I have a theory why home-made mustard stands out from commercial brands: store-bought mustard is processed to be shelf stable, i.e. heated and sealed, which in effect cooks it. Soaking and grinding the seeds at home results in a fresher, spicier, more mustardy result.
This preserved lemon mustard has a lot of personality – sharp, peppery, and lemony. It’s unique enough to be gift-worthy and versatile enough to use as you would any other mustard. It is not meek, but it’s nothing to be afraid of either.
The first time I made this was with some store-bought preserved lemons that came in a gift basket bottle. Shelf stable, which means they were salt-preserved and cooked. This time around I made my own with a recipe from Punk Domestics. Preserved lemon recipes are all variations of cutting the fruit into not-quite-cut-through quarters and cramming them into jars with an astounding amount of salt. Then it’s a waiting game, four weeks at least. Easy and the resulting lemons, tamed and smooth, are worth it.
One might imagine making mustard is complicated, but it’s not. It’s exotic only by the standard that few people do it. Mustard is actually a beginner-level project. For that matter, preserved lemons are completely basic as well. Home made mustard in all its varieties is delicious; you can try other Spectacularly Delicious (and easy) mustard recipes here.
Another selling point: home made mustard is cheap. Buy the mustard seeds in bulk from a spice store or online. Nuts.com sells 1 lb. of seeds for $6.49, which will make a ton of mustard (figuratively of course).
PRESERVED LEMON MUSTARD
Recipe makes 4 cups
2 cup yellow mustard seeds
3+ cups white wine vinegar
2 preserved lemons, pulp and seeds removed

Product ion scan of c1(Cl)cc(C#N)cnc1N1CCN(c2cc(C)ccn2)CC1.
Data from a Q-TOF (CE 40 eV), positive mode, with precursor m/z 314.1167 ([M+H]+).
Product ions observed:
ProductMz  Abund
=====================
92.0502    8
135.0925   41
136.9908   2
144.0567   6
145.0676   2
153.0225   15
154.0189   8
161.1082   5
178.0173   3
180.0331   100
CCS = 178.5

2 T. whole coriander seeds
2 T. Coleman’s powdered mustard
Water as needed
1. Put the mustard seeds and vinegar into a large glass jar. Add vinegar as needed to keep the seeds barely covered during the soaking process. Let soak for two or three days, until the seeds stop absorbing liquid.
2. Rinse the preserved lemons, scoop out and discard the flesh and seeds. Chop the lemon into 1/2″ pieces.
3. Put the soaked mustard seeds into a blender. Add the chopped lemon, coriander seeds and powdered mustard. Blend on medium speed for three to five minutes. As the mustard is grinding in the blender, add water in a thin trickle to keep the mustard churning, like a milk shake. Turn off the motor and scrape down with a spatula as needed.
4. After three minutes the mustard will be a little nubbly but creamy, like country-style Dijon mustard. If you want it smoother, keep blending, adding just enough water to keep the mustard circulating around the blender pitcher.
5. Spoon into clean jars. Tap the bottom of the jars on the counter or a cutting board to remove the air bubbles. Tap tap tap, you’ll see small pops on the surface.
Close the jars and store in the refrigerator. The flavors are best after it’s rested a week or tow. The mustard will keep indefinitely in the refrigerator.Print This Post